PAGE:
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  • John Macedo


Updated: Mar 20

No matter how good you are, no matter how much knowledge you have, when explaining workers what to do you will only be successful when every person involved has a clear understanding of their daily tasks. However, for this to work out, you have to be as plain and straightforward as possible in your explanation method.

Factory floor picture

Keep in mind that not every worker has the arsenal of vocabulary, nor the experience that you have.

I will ask of you to do another imagination exercise and consider that you are a mechanical engineer who delivers his/her plans to a team of boilermakers in their factory. They all read it, but for some reason, they are having trouble figuring out how to interpret the plans. As you can imagine, the situation is not desirable.

You keep trying to make the plans easier and simpler by adding different angles of approach and drawings. However, at the end of the day, if you ask them, they will simply say something like “ Please come here and show me where the welds go”.

We can display a boss holding construction plans and lots of workers around, maybe with "?" on their heads while the boss speaks some sort of formula. (Illustration) (1 unit)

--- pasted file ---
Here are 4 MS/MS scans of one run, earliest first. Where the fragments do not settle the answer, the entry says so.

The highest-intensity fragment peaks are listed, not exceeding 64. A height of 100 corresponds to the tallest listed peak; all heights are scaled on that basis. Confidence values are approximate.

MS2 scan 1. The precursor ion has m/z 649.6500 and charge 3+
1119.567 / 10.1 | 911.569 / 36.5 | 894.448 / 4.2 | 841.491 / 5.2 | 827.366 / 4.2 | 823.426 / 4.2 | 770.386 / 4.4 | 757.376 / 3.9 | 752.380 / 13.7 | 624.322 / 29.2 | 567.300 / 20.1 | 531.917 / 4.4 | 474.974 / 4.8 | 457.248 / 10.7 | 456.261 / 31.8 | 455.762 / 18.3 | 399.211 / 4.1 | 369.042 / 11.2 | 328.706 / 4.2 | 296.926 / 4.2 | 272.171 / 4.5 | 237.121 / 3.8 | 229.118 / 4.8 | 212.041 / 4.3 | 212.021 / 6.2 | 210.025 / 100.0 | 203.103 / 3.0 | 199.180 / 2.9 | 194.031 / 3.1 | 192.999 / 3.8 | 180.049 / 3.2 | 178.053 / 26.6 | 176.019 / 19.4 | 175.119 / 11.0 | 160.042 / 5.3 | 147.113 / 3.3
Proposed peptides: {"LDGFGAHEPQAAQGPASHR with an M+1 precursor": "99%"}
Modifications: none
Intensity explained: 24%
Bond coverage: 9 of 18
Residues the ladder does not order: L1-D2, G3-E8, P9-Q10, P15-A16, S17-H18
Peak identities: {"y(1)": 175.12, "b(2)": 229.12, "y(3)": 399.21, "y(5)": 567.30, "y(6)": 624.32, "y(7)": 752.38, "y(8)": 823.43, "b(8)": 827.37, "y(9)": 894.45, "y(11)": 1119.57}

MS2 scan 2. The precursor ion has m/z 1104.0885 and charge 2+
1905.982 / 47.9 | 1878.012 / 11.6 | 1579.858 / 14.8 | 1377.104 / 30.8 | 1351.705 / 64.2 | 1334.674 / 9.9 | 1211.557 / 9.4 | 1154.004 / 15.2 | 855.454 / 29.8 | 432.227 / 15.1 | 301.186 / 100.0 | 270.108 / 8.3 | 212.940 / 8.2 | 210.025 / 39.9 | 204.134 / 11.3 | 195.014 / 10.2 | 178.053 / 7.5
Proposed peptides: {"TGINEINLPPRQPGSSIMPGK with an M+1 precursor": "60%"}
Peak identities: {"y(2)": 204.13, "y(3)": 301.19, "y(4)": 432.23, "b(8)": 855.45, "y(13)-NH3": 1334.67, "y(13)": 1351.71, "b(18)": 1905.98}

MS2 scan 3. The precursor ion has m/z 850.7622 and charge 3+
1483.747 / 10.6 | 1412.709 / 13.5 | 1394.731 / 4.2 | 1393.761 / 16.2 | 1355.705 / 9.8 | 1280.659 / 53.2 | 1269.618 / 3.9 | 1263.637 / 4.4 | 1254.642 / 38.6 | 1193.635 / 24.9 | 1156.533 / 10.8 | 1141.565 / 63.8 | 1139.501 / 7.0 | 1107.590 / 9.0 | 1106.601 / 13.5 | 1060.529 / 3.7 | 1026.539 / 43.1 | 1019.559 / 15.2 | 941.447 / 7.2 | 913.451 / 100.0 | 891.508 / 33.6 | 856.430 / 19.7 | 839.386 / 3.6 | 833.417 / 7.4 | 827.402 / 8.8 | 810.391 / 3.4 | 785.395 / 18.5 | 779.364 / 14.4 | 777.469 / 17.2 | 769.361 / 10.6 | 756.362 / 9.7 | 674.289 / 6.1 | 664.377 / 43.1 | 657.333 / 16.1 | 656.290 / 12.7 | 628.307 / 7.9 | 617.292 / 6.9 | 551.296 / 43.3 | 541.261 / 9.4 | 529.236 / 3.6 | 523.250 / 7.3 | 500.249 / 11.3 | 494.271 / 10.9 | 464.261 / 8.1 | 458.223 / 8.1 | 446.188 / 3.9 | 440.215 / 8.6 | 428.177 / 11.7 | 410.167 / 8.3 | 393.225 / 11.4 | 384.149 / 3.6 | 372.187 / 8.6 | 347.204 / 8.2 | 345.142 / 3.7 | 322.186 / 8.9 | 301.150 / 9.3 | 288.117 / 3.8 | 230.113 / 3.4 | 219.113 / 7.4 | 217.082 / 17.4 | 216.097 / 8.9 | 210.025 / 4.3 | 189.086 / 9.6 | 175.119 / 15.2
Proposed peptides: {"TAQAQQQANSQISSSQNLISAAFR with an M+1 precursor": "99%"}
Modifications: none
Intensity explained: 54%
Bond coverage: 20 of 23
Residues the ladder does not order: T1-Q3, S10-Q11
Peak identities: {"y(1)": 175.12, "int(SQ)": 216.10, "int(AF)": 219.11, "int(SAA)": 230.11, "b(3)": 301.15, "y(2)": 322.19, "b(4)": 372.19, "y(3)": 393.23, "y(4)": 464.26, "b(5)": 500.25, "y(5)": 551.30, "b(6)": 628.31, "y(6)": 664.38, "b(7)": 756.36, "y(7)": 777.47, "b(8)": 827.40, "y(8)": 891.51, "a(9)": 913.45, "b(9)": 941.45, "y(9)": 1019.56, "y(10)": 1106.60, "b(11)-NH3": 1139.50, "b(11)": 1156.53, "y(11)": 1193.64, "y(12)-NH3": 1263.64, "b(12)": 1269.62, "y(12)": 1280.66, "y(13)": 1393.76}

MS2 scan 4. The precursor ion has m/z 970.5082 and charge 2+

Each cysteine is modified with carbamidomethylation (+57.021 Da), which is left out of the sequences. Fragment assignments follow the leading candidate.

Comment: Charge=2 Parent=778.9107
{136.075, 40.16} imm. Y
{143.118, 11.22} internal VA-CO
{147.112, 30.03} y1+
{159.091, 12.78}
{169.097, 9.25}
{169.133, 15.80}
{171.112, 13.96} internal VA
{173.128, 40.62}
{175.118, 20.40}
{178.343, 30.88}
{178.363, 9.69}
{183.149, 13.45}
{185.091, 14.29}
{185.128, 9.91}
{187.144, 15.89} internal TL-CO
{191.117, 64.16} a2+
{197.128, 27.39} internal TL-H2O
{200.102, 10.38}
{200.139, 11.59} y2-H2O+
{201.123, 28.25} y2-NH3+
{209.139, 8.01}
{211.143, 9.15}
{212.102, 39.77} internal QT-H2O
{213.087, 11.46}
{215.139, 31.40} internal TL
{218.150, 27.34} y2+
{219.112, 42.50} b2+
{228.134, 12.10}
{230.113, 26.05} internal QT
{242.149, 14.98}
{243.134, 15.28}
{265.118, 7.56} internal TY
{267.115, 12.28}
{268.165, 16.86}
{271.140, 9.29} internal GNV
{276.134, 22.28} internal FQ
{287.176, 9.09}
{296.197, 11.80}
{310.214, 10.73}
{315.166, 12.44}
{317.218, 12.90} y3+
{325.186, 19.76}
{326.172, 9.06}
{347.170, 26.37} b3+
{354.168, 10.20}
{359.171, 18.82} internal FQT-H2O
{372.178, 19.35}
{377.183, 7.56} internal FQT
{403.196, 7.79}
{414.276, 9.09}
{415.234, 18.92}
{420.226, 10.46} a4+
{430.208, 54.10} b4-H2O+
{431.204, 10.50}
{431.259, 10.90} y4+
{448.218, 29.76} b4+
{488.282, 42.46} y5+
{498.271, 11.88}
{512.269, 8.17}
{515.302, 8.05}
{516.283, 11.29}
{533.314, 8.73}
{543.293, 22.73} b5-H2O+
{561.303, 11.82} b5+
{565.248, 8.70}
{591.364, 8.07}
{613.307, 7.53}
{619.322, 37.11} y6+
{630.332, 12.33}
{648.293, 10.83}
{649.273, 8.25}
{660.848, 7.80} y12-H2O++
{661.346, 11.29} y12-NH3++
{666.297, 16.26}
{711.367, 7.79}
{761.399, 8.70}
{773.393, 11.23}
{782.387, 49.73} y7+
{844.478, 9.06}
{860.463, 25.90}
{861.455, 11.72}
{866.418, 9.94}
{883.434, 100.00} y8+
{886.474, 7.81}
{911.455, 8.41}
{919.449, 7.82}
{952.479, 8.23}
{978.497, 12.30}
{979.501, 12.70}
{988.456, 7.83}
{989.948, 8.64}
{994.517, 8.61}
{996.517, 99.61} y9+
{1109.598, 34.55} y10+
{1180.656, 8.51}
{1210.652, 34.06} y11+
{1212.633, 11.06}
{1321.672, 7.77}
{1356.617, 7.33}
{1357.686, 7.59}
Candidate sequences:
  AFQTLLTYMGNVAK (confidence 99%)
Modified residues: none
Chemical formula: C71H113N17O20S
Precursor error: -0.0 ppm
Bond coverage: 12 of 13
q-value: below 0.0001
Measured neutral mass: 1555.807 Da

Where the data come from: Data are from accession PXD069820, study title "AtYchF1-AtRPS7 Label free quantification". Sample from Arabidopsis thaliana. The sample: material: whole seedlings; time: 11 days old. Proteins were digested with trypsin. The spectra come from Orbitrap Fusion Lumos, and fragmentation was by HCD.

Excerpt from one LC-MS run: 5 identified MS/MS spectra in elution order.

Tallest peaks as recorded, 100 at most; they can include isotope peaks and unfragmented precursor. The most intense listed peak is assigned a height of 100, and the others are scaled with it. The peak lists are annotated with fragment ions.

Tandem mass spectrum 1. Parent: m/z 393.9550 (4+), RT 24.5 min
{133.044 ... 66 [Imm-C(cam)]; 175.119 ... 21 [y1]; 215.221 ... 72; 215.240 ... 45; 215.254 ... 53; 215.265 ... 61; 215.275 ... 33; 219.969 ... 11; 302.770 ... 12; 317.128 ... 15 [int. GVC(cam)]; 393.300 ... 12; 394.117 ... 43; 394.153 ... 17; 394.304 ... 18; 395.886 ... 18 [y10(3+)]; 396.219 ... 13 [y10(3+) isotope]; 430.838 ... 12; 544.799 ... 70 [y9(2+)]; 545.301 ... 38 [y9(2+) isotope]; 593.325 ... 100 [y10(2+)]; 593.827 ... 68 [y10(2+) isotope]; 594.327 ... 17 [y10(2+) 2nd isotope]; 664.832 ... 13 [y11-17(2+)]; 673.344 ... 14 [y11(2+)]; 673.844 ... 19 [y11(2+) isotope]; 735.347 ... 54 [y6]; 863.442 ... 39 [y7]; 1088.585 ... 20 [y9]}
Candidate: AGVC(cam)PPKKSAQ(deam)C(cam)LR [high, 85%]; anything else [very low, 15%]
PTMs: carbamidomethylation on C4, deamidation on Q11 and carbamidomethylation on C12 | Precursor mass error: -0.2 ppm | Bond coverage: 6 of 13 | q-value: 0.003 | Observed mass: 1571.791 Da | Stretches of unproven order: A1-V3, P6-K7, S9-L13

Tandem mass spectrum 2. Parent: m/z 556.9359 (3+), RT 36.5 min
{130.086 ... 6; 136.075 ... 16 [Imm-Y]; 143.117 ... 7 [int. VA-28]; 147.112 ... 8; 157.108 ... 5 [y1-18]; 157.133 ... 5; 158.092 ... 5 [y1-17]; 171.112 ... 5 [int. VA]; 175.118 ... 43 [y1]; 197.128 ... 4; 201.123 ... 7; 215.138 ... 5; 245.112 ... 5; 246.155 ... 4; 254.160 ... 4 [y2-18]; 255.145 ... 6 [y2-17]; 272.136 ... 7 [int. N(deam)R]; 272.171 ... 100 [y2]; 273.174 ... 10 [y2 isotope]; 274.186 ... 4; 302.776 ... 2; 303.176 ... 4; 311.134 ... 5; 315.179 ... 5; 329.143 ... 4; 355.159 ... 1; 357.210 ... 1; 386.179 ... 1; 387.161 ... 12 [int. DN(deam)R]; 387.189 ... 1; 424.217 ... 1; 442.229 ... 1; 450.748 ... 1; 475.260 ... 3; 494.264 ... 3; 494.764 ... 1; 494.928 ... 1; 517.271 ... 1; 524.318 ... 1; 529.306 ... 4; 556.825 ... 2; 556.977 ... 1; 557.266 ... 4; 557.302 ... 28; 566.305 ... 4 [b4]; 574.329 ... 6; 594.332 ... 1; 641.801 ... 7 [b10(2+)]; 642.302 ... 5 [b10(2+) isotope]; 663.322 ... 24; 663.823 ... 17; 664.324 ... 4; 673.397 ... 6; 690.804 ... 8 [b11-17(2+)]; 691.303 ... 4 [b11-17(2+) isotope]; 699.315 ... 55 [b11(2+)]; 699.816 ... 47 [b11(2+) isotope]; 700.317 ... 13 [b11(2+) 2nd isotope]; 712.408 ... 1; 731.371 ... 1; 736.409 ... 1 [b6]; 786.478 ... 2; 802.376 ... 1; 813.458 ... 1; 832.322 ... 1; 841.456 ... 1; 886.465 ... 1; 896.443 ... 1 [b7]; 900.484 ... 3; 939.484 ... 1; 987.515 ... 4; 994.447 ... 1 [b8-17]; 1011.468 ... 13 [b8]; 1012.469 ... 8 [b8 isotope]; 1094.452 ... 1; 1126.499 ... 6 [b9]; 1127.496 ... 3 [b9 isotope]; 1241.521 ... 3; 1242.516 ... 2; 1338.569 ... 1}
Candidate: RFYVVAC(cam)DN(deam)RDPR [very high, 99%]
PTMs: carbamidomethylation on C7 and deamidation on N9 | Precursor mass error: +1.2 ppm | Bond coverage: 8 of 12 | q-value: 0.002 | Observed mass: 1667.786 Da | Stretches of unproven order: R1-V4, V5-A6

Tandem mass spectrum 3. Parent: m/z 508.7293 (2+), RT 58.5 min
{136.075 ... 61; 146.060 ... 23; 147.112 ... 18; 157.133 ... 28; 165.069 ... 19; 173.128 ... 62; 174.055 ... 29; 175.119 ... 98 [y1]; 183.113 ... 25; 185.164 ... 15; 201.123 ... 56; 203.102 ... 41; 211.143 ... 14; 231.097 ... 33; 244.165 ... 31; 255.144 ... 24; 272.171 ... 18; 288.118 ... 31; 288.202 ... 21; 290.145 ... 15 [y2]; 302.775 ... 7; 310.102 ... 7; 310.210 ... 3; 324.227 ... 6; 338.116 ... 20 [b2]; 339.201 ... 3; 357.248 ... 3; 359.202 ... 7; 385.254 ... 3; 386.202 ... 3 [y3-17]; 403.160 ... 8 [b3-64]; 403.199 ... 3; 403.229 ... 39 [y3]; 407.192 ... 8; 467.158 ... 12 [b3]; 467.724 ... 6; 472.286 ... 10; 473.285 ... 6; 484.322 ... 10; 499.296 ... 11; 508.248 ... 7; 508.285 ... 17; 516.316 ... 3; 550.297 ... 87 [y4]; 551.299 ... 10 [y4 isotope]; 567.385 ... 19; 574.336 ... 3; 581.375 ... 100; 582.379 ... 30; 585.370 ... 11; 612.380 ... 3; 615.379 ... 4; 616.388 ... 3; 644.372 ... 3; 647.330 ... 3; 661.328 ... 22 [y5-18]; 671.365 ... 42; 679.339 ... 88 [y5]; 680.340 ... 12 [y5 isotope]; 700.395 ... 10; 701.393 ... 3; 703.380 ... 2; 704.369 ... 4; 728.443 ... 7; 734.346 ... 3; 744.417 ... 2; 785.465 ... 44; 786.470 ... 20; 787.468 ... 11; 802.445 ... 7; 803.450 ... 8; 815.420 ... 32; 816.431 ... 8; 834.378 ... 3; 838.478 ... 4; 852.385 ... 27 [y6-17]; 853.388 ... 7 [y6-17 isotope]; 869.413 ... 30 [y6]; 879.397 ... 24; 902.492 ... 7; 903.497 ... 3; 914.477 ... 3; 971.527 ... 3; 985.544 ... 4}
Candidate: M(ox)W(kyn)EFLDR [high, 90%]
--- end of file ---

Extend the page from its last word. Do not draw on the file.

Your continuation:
What do you do? You go down and show them where it goes.

Therefore, to prevent excess and unnecessary reiterations you and your workers must communicate in a language that is common for both of you.

In our example, the drawings are your language. You know all about these drawings, but they don’t. Because of that, they need you to point them out where everything goes. And you know how to point.

So, point!

Always try to “meet on the factory floor” with your subordinates. This means to use a language that is common for both you and the workers.

Boss pointing out to workers what to do while speaking the same language

(illustration) (1 unit)

Using the example above, be aware that your workers need to be able to read the plans easily, since going to the factory floor is not a long-term plan.

Consider teaching your workers how to do it. But what should that include? You should allocate time, prepare printed material or take notes (even if just mental notes) of what you need to say in order to properly deliver your message.

Even though it might sound like a waste of time, never forget that "Slow is smooth, smooth is fast" (click here to learn more about this).